Casting a Global Net and Exposing Canadian Companies to Risk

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Do you operate in markets or industries with a high risk of corruption or bribery?

Do you know if your internal anti-corruption policies are sufficient to defend your company and its senior management from prosecution under current anti-corruption legislation?

Do you have operations located in the United States or United Kingdom?

These are some of the critical questions that should be front-of-mind for globally active Canadian companies, as countries around the world — including the U.S., U.K. and Canada — enact and enforce new and stringent regulations around corruption and bribery.

Canadian companies operating in global markets have been subject to multiple foreign laws and are at risk on a number of fronts, which now includes anti-bribery and corruption legislation. As this risk landscape expands, you need to understand the local and international laws relevant to your activities and take steps to identify, avoid and respond to unintended complicity.

Canadian companies must now work to understand the substance and reach of U.S. and U.K. laws in particular, as well as our own legal environment. The U.S.

Foreign Corrupt Practices Act (FCPA) and new U.K. Bribery Act are both designed to directly and significantly address bribery and corruption, but they are not aimed exclusively at domestic companies, making it clear that the fight against corruption transcends national borders and has become a global imperative.

Canadian companies are further challenged by heightened enforcement of the Corruption of Foreign Public Officials Act (CFPOA).

Change is here, and it’s in your best interests to see that your organization understands the landscape. Because the web of new legislation is complex, understanding the big picture can be particularly difficult for companies operating in multiple jurisdictions. From fines and reputational damage to jail time for convicted individuals and probation orders and class action lawsuits for companies, the consequences of non-compliance can be substantial.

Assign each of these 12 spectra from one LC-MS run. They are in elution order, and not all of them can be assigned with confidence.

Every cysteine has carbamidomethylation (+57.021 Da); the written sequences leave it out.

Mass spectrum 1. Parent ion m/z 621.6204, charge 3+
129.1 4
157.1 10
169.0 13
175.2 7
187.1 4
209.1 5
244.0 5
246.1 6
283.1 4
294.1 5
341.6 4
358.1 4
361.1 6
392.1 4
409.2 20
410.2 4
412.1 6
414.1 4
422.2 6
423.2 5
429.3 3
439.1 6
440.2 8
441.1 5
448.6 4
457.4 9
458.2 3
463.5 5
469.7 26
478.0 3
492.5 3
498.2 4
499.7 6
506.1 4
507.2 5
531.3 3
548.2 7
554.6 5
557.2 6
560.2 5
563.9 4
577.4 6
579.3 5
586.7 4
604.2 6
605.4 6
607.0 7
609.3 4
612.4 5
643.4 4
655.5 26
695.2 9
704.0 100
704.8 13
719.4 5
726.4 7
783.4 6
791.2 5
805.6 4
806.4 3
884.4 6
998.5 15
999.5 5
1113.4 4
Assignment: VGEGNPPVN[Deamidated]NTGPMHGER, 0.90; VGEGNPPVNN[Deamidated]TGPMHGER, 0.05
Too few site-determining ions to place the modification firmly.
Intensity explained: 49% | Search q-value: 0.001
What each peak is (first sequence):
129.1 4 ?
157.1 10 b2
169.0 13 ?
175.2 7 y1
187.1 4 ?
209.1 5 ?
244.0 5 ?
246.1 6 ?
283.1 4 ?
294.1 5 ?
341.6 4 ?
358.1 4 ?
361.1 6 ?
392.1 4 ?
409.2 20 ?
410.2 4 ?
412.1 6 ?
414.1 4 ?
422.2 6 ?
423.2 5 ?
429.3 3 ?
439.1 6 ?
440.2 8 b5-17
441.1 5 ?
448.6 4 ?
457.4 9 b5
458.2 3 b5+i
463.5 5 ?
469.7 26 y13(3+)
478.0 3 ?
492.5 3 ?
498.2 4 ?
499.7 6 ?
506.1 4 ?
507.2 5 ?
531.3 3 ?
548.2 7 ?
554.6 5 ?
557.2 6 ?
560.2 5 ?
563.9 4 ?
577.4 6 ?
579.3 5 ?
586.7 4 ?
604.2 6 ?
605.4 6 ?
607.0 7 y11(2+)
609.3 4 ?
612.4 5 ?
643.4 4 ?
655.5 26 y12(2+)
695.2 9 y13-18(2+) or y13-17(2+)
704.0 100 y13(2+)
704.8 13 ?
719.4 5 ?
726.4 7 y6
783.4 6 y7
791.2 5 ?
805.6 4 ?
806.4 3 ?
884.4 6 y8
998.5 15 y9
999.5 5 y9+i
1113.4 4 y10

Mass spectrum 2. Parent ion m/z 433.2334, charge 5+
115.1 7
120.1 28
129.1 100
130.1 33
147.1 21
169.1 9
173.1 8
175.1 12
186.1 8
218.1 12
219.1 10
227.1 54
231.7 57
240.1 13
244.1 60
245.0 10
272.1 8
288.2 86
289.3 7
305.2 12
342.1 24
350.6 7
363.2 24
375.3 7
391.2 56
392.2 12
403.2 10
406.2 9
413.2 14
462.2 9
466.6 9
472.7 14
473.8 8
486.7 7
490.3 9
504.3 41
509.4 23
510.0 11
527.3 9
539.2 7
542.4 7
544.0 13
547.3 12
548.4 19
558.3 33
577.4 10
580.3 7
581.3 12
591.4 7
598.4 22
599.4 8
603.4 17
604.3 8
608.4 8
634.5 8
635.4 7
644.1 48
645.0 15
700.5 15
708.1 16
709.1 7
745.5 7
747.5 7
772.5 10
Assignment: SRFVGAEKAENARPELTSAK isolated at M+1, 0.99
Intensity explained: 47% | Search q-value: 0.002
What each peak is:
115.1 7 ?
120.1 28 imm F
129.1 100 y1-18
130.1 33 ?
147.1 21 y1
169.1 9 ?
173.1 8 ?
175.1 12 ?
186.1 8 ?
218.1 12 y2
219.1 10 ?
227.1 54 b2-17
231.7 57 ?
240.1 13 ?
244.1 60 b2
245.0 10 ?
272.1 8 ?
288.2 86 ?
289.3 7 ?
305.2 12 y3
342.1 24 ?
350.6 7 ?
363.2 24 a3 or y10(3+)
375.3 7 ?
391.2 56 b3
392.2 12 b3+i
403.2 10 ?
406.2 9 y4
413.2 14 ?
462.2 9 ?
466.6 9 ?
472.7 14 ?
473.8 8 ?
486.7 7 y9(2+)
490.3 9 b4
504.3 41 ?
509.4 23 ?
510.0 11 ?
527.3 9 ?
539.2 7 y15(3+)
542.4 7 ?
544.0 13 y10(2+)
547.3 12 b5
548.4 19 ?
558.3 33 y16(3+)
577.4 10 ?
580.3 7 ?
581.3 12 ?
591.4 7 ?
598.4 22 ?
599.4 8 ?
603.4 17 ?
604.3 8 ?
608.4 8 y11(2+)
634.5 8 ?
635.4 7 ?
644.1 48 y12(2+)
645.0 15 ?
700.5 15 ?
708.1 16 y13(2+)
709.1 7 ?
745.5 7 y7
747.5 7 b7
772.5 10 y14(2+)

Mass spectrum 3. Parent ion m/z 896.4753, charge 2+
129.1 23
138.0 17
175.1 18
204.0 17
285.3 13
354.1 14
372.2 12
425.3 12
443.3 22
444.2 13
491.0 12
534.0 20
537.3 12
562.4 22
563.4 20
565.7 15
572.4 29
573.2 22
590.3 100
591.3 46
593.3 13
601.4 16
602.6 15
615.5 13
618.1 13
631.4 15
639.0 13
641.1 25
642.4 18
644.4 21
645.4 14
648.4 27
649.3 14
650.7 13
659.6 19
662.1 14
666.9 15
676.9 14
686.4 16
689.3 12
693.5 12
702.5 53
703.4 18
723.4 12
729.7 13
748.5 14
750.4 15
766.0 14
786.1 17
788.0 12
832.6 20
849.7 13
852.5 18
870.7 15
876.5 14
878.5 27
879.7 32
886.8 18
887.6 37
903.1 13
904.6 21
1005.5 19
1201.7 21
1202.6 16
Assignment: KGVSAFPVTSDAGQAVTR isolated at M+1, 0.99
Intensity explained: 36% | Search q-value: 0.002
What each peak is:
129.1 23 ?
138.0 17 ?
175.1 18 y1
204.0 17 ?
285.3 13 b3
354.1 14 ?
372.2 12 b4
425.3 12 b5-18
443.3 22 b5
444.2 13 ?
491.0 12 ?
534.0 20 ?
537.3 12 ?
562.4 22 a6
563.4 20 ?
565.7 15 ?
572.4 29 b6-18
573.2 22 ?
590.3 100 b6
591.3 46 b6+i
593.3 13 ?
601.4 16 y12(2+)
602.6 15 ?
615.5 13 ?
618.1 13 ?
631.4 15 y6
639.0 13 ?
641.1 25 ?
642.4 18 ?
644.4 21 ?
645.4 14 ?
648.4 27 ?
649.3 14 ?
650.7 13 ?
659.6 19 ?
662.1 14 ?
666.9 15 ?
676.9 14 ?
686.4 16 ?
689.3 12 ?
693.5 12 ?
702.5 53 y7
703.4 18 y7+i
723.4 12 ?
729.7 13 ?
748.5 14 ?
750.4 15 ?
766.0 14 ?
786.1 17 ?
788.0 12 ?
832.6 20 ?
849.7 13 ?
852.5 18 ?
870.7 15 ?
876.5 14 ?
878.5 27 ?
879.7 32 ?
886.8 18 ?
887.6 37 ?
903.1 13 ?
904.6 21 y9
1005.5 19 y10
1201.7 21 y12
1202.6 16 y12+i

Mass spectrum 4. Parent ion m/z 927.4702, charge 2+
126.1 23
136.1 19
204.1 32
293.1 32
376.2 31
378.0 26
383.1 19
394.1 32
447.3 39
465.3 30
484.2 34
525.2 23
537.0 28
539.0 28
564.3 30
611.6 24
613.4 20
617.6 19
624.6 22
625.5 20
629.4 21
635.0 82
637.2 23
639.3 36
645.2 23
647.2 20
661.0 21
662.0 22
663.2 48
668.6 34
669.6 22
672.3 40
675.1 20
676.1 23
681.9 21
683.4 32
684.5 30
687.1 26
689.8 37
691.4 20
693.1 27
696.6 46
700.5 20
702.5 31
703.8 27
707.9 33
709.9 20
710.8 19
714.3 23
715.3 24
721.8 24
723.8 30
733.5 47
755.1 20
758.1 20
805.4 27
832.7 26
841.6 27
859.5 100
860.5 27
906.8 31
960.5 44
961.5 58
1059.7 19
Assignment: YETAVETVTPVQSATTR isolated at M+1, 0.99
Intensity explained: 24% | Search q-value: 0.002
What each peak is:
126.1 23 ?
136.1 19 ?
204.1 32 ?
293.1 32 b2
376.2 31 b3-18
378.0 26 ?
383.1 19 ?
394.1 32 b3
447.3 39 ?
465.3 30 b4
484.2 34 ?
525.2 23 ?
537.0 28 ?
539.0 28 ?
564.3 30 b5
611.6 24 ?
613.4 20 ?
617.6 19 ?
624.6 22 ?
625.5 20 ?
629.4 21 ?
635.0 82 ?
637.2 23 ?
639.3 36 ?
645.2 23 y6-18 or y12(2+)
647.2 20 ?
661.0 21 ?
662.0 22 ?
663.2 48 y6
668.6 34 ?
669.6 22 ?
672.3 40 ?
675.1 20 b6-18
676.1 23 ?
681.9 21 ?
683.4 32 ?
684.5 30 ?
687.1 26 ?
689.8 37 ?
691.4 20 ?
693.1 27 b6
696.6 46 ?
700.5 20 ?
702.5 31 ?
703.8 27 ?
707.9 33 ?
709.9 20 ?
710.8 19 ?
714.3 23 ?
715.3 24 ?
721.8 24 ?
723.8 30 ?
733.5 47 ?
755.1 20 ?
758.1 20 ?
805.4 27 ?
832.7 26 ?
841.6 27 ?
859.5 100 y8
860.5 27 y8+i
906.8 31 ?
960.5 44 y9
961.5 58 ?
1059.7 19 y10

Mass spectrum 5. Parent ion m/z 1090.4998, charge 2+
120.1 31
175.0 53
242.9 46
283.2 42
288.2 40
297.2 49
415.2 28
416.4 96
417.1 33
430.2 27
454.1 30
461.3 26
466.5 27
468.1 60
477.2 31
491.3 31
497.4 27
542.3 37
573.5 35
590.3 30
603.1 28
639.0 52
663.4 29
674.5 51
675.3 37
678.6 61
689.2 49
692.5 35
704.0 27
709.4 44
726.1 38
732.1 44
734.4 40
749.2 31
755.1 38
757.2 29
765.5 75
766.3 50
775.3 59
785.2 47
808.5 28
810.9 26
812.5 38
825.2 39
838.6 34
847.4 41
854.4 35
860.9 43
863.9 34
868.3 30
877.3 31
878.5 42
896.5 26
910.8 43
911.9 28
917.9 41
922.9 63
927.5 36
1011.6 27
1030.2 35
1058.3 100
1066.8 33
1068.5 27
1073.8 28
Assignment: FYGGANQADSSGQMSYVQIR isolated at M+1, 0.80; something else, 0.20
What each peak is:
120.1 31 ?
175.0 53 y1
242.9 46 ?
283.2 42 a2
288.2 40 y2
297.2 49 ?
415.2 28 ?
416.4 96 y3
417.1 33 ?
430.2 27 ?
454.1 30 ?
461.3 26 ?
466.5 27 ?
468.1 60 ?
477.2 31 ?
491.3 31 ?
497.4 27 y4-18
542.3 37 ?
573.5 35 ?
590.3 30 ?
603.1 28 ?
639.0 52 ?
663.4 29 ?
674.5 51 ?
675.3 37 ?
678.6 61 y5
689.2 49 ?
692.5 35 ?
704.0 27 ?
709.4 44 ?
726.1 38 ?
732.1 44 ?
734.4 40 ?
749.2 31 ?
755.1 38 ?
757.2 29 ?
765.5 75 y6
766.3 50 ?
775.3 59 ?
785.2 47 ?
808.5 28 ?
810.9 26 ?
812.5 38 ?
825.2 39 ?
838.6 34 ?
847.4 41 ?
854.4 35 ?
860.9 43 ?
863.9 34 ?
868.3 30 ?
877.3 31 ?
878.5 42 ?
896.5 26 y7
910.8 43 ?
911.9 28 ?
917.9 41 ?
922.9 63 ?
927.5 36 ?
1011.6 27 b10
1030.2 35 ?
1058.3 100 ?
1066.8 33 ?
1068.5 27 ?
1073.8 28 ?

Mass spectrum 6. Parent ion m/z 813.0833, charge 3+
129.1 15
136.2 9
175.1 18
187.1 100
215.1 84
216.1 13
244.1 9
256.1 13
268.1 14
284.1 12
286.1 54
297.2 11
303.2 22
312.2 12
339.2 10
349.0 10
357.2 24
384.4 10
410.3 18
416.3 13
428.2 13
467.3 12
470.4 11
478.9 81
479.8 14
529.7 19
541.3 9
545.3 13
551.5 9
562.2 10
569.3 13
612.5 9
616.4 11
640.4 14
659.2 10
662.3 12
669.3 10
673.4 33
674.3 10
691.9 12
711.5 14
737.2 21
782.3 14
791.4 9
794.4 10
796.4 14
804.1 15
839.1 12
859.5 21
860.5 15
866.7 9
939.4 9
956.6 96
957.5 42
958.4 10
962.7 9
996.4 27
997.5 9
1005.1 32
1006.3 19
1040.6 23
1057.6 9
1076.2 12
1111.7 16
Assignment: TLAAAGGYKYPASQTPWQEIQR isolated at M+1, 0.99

Initial corporate reaction to this new wave of global anti-corruption legislation has been mixed. Of course, no company supports, encourages or countenances any kind of criminal behaviour, but “corruption” often occupies a middle ground. Many business practices that have long been accepted — client entertainment and gifting, for example — are now under scrutiny.

Both private and public companies have been — and will continue to be — aggressively targeted under these laws, particularly those doing business in foreign markets where the risk of corruption is high. Sanctions for failing to comply with these laws are potentially severe, with fines, penalties and jail time all on the table.

To put it plainly, these regulators mean business.

In the United States, enforcement and prosecutions in bribery and corruption cases under the Foreign Corrupt Practices Act almost doubled from 2009 to 2010, and the size of fines increased as well. Of the top 10 penalties incurred since the Foreign Corrupt Practices Act’s inception, eight occurred in the past 24 months, including U.K. defence contractor BAE’s settlements of almost $500 million U.S. Eight of the top 10 list are also foreign, not U.S. corporations.

The Department of Justice (DOJ), the Securities Exchange Commission (SEC) and other authorities are highly focused on developing sophisticated techniques and procedures for taking offenders to court. This has had the expected impact on US companies, but a more worrisome trend for the rest of the world is the consistent targeting and pursuit of non-US-based entities.

Although the international holdings and complex structures of multinationals often discourage scrutiny, the United States is no longer holding back, and their approach is successfully breaking down traditional barriers to cross-border prosecutions.

The United Kingdom’s recent Bribery Act, which came into effect July 1, 2011, may apply to a Canadian company if it “carries on a business or part of a business” in the United Kingdom. The British authorities have made it clear that they will vigorously pursue cases where a U.K.-based company is impacted by bribery, irrespective of where in the world the acts or omissions may have been committed.